I’ve been intrigued by mergers for many years and the last few weeks have provided some interesting information about how recent mergers are being executed. The idea that every merger will work just because it is based on good commercial interests is a staple theory which takes a knock.
I have been an employee at a number of companies which have bought a rival or have been acquired to increase market share. In most cases the reasons for the mergers was simple – buying revenue or market share quickly. This has led to some nasty scenes as some staff race toward the exits early with the human resources (HR) department trying to rugby-tackle the ones it wanted to keep at the elevators while back in the offices line-managers defenestrated the unwanted.
Source: Thinkstock / KaeArt
Welcoming the new overlords?
As the new mergerees were welcomed there were, in my experience, two distinct types: those who were going to seize the opportunity to use the merger as a career enhancer, and those who were still in a fog of bewilderment about what was happening to them. Under these circumstances the HR departments’ reputations were tarnished because they were, wrongly, seen as the frontline troops as excess staff were let go and were too tied up in this task to properly help those exiting or the newbies coming in the door.
The resultant merged entities were then not led properly. They were certainly managed but not led. In fact the CEOs or MDs often fled the country to the quieter outposts of the corporation to escape the problems. There was no real effort to forge a new corporate culture because, frankly, these organizations were led by mere managers – there was not a leader amongst them.
The leader-board of failed mergers is led, in my opinion, by AOL and Time Warner. The two giants were merged in an attempt to fuse old media and new media. The merger cost $111bn. However the untimely dot-com bust, and the inevitable degeneration of dial-up internet access which AOL stubbornly clung to spelled disaster for the new company.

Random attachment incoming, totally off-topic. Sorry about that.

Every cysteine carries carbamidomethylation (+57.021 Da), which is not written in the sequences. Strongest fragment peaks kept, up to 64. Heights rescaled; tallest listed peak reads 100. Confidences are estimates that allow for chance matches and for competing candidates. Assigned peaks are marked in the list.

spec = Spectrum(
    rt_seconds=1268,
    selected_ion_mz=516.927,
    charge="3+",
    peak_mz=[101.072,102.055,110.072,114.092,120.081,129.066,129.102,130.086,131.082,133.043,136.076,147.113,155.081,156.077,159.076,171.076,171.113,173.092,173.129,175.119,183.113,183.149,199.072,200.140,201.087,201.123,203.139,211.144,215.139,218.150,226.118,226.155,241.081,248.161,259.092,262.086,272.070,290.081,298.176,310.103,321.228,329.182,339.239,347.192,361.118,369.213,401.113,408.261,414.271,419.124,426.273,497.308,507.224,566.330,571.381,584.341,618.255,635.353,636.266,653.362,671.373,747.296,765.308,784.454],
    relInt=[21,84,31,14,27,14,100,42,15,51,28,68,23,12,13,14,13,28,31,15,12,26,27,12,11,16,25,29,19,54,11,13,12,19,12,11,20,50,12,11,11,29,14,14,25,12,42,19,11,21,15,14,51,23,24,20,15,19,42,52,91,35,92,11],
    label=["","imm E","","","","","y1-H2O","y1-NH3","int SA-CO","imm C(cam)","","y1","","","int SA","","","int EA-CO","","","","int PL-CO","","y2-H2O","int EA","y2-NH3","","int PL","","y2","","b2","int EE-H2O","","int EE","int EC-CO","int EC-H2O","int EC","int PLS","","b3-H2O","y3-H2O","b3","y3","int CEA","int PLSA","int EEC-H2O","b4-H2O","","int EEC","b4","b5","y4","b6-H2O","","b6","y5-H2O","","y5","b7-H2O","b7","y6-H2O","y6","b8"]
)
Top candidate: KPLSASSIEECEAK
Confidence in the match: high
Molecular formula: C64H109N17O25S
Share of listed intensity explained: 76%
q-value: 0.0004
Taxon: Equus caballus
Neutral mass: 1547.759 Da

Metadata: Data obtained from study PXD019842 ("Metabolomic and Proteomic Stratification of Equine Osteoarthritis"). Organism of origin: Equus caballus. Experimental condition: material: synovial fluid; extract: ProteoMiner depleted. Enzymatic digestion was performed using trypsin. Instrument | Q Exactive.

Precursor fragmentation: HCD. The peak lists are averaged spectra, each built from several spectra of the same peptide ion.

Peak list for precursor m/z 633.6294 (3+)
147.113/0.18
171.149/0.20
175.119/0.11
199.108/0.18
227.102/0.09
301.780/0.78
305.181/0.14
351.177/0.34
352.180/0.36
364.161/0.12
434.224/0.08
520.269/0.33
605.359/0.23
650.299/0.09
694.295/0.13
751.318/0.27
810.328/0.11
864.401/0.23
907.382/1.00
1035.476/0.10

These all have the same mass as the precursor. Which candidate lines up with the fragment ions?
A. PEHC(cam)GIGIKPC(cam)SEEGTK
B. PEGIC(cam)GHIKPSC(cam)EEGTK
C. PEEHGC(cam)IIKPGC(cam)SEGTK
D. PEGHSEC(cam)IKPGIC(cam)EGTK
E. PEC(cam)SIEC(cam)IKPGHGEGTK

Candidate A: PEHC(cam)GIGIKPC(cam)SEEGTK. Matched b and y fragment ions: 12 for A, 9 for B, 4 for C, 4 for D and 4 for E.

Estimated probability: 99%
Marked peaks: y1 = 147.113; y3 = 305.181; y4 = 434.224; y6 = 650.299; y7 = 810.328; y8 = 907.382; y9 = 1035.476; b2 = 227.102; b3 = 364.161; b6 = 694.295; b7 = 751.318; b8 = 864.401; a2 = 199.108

The merger was a disaster. I was therefore intrigued by an excellent article on LinkedIn called Marketing lessons from one of the major M&As in the energy and technology sectors by Giuseppe Caltabiano, Vice President Marketing Integration - Social Media, PR, Content Process & Tools at Schneider Electric.
Caltabiano has a far more positive message – he details the case of Schneider Electric’s 2013 acquisition of Invensys. As he says: “Right immediately after the acquisition, Schneider Electric focused heavily on internal and external communications and branding. The communication plan supporting the acquisition was tailored to the identified audience and was segmented by customers and partners types. After several stages of validation with the business units, specific contents and communication assets were released to address all segments: customers, partners, system integrators, OEMs, distributors, JVs, supply chain partners. The plan included external and internal communication contents.” The ‘big picture’ plan was to quickly integrate the Invensys brands into the one Schneider Electric brand.
Caltabiano details how Schneider included an integrated marketing campaign (“Better Together”) that was launched in September 2014 and which used social media channels to ramp up and reach the right audience. As he says: “The campaign was triggered by two major situations, taking place in mid-2014:
- Existing customers started to be concerned about our future investment in products and solutions they used and thus were holding back on new projects
- New customers did not recognise the value of the combined Schneider Electric and Invensys portfolio and showed higher resistance to move to Schneider Electric/Invensys solutions.
Now the difference here is that Schneider Electric had carefully planned their acquisition. It’s sad but true that most don’t. So why is that relevant?
Across the globe the colocation market is undergoing huge consolidation. This is important because most enterprises are moving from their own on-premise or purpose built data centers to the bigger colocation experts while also moving into the cloud. This puts a lot more of their critical infrastructure into the hands of third parties.
Mergers in the colocation market
That has made the retail colocation market the fastest-growing colocation sector with North America as the most prominent region valued at $11,780m in 2014 with large growth potential in a market with global potential to top $51.8bn by 2020 according to Research in Markets registering compound aggregate return (CAGR) of 12.4 percent during 2015 - 2020.
However the fast pace of industrialization in China, India and Japan is seeing the Asia-Pacific region in very close second place. And there are mergers aplenty taking place across both regions and Europe, which is seeing fierce battles for market share.
The market leader, Equinix, has bought TelecityGroup and this week announced its intention of buying Bit-isle in Japan. Digital Realty has acquired Telx and Japan’s NTT recently purchased e-shelter to boost its European market-share. Now these mergers don’t involve too many staff – data centers aren’t exactly labor intensive – but I’d like to know how all of these these mergers are being managed. Do they have a plan, like Schneider Electric, or will we only find out when it’s too late that a lack of leadership has scuppered some of these mergers from day one? We will be watching carefully.